Crackdown on rogue private parking firms
Under the proposals, a new “appeals charter” will eliminate fines for motorists who make genuine errors or have mitigating circumstances.
Private parking companies will be stopped from issuing unfair parking tickets, while drivers will be allowed a 10-minute grace period before a late fine can be issued.
A 10-minute grace period was introduced for all council car parks in England in 2015, but it’s currently voluntary for private parking firms.
Drivers will also have a five-minute cooling-off period in which they can consider the terms and conditions and change their mind about parking.
The proposals also include a maximum cap for parking fines and a requirement for parking firms to clearly display pricing and terms and conditions.
The government says the new measures will be a major boost to millions of motorists in England, Scotland and Wales and will help to draw people back to their local high streets.
The proposed measures include the creation of a mandatory single Appeals Service and Appeals Charter for motorists to turn to if they are unfairly fined.
Under the rules, motorists could appeal their fine and see it reduced to a maximum of £20, or cancelled entirely if:
- They have a mitigating reason for overstaying their parking ticket such as their vehicle breaking down
- They have made a genuine innocent error, like keying in a digit in their number plate incorrectly
- They have a valid ticket, permit or Blue Badge but failed to display it correctly
The consultation also proposes a new, tiered approach to parking fines with a cap for less serious offences of between £40 and £80 depending on the parking charge system chosen. The current cap is £100.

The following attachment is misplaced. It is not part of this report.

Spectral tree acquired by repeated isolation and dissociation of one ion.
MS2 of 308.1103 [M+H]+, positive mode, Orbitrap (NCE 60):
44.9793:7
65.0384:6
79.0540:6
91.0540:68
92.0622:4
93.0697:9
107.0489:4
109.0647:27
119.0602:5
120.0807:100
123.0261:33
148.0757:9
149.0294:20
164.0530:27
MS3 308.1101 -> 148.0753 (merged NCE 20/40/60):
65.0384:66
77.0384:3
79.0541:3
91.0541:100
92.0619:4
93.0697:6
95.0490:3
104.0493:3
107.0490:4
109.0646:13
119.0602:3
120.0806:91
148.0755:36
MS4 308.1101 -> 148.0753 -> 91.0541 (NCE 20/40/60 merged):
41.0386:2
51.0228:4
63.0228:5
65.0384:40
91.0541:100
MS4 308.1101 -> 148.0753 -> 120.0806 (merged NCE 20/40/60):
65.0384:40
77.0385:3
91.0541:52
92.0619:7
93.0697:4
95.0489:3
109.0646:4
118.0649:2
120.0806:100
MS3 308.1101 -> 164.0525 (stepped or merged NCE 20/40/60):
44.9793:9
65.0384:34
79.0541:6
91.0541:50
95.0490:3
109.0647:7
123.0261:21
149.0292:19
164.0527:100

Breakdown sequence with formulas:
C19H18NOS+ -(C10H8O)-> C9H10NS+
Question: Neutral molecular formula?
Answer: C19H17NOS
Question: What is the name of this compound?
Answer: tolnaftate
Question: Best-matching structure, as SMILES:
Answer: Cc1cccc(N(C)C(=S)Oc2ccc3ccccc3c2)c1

But there will be bigger fines of up to £120 for drivers who wrongly park in disabled bays or ambulance bays.
Jenrick said: “These new measures are a victory for the millions of motorists across the country. They will put a stop once and for all to rogue parking firms using aggressive tactics and handing out unfair parking tickets with no right to appeal, while also boosting our high streets by making it easier for people to park near their local shops without being unfairly fined.
“Our proposals will restore common sense to the way parking fines are issued, while cracking down on the worst offenders who put other people in danger and hinder our emergency services from carrying out their duties.”
Unlike existing voluntary codes set by industry, the new Code and Enforcement Framework would be mandatory and provide a single set of rules to follow.
Rogue firms which break the code could be barred from requesting Driver and Vehicle Licensing Agency (DVLA) data, making them unable to pursue motorists for their charges through the post.
Steve Gooding, director of the RAC Foundation, said: “The publication of the government’s consultation document alongside the BSI’s draft code of practice is a major milestone in bringing the provisions of Sir Greg Knight’s Parking Act to life.
“It is clearly important that we get the code of practice, and the framework within which it will sit, right, so I would encourage everyone with an interest to respond with their views.”
The Parking (Code of Practice) Act became law in March 2019 and builds on action the government has already taken to tackle rogue private parking firms, including banning wheel clamping and towing and stopping over-zealous parking enforcement by councils.